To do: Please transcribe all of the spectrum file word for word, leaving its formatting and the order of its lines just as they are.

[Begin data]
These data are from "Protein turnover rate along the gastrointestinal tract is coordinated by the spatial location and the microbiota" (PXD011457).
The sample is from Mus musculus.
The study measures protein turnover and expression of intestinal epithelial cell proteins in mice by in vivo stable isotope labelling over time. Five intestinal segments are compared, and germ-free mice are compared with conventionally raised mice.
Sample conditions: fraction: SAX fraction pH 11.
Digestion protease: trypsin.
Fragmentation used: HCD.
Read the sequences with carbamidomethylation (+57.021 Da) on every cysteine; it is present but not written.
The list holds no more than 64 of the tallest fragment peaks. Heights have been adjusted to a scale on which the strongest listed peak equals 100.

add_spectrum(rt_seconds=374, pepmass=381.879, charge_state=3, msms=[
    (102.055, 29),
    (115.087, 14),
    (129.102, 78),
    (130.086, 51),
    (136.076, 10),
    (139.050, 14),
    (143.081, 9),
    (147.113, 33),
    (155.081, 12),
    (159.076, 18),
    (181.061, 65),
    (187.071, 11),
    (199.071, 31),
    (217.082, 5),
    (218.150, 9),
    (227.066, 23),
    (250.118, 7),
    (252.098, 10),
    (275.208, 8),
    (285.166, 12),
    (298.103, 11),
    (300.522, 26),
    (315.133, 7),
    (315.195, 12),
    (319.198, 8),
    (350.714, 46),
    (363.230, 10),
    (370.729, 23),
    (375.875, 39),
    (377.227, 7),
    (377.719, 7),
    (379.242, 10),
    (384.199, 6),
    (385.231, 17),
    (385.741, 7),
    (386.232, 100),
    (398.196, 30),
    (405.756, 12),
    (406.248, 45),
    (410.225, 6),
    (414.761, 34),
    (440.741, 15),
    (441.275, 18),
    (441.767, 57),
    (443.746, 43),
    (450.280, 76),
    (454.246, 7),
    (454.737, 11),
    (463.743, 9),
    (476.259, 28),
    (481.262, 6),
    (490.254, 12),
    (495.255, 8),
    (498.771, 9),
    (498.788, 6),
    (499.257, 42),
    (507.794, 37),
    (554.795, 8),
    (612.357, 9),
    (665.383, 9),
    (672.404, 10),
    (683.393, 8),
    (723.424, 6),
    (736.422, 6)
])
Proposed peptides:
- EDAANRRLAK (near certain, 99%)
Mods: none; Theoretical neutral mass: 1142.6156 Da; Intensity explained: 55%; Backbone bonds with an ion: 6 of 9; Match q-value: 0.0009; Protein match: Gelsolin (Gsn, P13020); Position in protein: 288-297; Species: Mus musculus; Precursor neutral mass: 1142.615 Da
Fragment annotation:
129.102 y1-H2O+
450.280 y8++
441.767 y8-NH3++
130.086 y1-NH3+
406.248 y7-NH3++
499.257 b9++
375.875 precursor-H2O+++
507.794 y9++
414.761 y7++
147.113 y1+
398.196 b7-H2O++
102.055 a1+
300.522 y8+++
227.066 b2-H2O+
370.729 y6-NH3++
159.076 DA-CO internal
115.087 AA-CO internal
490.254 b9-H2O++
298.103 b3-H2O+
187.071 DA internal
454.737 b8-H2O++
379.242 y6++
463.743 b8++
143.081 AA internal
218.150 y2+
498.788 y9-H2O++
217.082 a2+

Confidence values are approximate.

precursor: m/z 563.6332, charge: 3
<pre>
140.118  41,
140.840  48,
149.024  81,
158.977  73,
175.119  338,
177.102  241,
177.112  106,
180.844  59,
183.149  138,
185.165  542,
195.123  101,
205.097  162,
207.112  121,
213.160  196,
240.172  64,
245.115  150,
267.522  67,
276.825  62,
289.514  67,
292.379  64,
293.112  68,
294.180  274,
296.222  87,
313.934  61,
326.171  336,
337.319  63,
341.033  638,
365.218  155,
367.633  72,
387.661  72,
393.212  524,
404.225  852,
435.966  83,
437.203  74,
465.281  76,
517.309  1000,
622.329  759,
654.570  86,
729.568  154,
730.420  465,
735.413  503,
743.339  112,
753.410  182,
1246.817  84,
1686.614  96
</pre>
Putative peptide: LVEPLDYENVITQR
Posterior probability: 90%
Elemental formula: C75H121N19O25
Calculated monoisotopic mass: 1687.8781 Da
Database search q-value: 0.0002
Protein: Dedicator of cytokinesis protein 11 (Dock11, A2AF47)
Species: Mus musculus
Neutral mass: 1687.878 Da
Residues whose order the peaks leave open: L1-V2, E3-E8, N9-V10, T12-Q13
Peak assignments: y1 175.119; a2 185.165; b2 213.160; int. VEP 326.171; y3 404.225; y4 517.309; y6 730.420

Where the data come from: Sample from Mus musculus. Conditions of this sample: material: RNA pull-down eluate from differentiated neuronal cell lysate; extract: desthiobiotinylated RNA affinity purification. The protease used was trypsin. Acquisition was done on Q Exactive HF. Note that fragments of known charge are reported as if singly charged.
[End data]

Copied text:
These data are from "Protein turnover rate along the gastrointestinal tract is coordinated by the spatial location and the microbiota" (PXD011457).
The sample is from Mus musculus.
The study measures protein turnover and expression of intestinal epithelial cell proteins in mice by in vivo stable isotope labelling over time. Five intestinal segments are compared, and germ-free mice are compared with conventionally raised mice.
Sample conditions: fraction: SAX fraction pH 11.
Digestion protease: trypsin.
Fragmentation used: HCD.
Read the sequences with carbamidomethylation (+57.021 Da) on every cysteine; it is present but not written.
The list holds no more than 64 of the tallest fragment peaks. Heights have been adjusted to a scale on which the strongest listed peak equals 100.

add_spectrum(rt_seconds=374, pepmass=381.879, charge_state=3, msms=[
    (102.055, 29),
    (115.087, 14),
    (129.102, 78),
    (130.086, 51),
    (136.076, 10),
    (139.050, 14),
    (143.081, 9),
    (147.113, 33),
    (155.081, 12),
    (159.076, 18),
    (181.061, 65),
    (187.071, 11),
    (199.071, 31),
    (217.082, 5),
    (218.150, 9),
    (227.066, 23),
    (250.118, 7),
    (252.098, 10),
    (275.208, 8),
    (285.166, 12),
    (298.103, 11),
    (300.522, 26),
    (315.133, 7),
    (315.195, 12),
    (319.198, 8),
    (350.714, 46),
    (363.230, 10),
    (370.729, 23),
    (375.875, 39),
    (377.227, 7),
    (377.719, 7),
    (379.242, 10),
    (384.199, 6),
    (385.231, 17),
    (385.741, 7),
    (386.232, 100),
    (398.196, 30),
    (405.756, 12),
    (406.248, 45),
    (410.225, 6),
    (414.761, 34),
    (440.741, 15),
    (441.275, 18),
    (441.767, 57),
    (443.746, 43),
    (450.280, 76),
    (454.246, 7),
    (454.737, 11),
    (463.743, 9),
    (476.259, 28),
    (481.262, 6),
    (490.254, 12),
    (495.255, 8),
    (498.771, 9),
    (498.788, 6),
    (499.257, 42),
    (507.794, 37),
    (554.795, 8),
    (612.357, 9),
    (665.383, 9),
    (672.404, 10),
    (683.393, 8),
    (723.424, 6),
    (736.422, 6)
])
Proposed peptides:
- EDAANRRLAK (near certain, 99%)
Mods: none; Theoretical neutral mass: 1142.6156 Da; Intensity explained: 55%; Backbone bonds with an ion: 6 of 9; Match q-value: 0.0009; Protein match: Gelsolin (Gsn, P13020); Position in protein: 288-297; Species: Mus musculus; Precursor neutral mass: 1142.615 Da
Fragment annotation:
129.102 y1-H2O+
450.280 y8++
441.767 y8-NH3++
130.086 y1-NH3+
406.248 y7-NH3++
499.257 b9++
375.875 precursor-H2O+++
507.794 y9++
414.761 y7++
147.113 y1+
398.196 b7-H2O++
102.055 a1+
300.522 y8+++
227.066 b2-H2O+
370.729 y6-NH3++
159.076 DA-CO internal
115.087 AA-CO internal
490.254 b9-H2O++
298.103 b3-H2O+
187.071 DA internal
454.737 b8-H2O++
379.242 y6++
463.743 b8++
143.081 AA internal
218.150 y2+
498.788 y9-H2O++
217.082 a2+

Confidence values are approximate.

precursor: m/z 563.6332, charge: 3
<pre>
140.118  41,
140.840  48,
149.024  81,
158.977  73,
175.119  338,
177.102  241,
177.112  106,
180.844  59,
183.149  138,
185.165  542,
195.123  101,
205.097  162,
207.112  121,
213.160  196,
240.172  64,
245.115  150,
267.522  67,
276.825  62,
289.514  67,
292.379  64,
293.112  68,
294.180  274,
296.222  87,
313.934  61,
326.171  336,
337.319  63,
341.033  638,
365.218  155,
367.633  72,
387.661  72,
393.212  524,
404.225  852,
435.966  83,
437.203  74,
465.281  76,
517.309  1000,
622.329  759,
654.570  86,
729.568  154,
730.420  465,
735.413  503,
743.339  112,
753.410  182,
1246.817  84,
1686.614  96
</pre>
Putative peptide: LVEPLDYENVITQR
Posterior probability: 90%
Elemental formula: C75H121N19O25
Calculated monoisotopic mass: 1687.8781 Da
Database search q-value: 0.0002
Protein: Dedicator of cytokinesis protein 11 (Dock11, A2AF47)
Species: Mus musculus
Neutral mass: 1687.878 Da
Residues whose order the peaks leave open: L1-V2, E3-E8, N9-V10, T12-Q13
Peak assignments: y1 175.119; a2 185.165; b2 213.160; int. VEP 326.171; y3 404.225; y4 517.309; y6 730.420

Where the data come from: Sample from Mus musculus. Conditions of this sample: material: RNA pull-down eluate from differentiated neuronal cell lysate; extract: desthiobiotinylated RNA affinity purification. The protease used was trypsin. Acquisition was done on Q Exactive HF. Note that fragments of known charge are reported as if singly charged.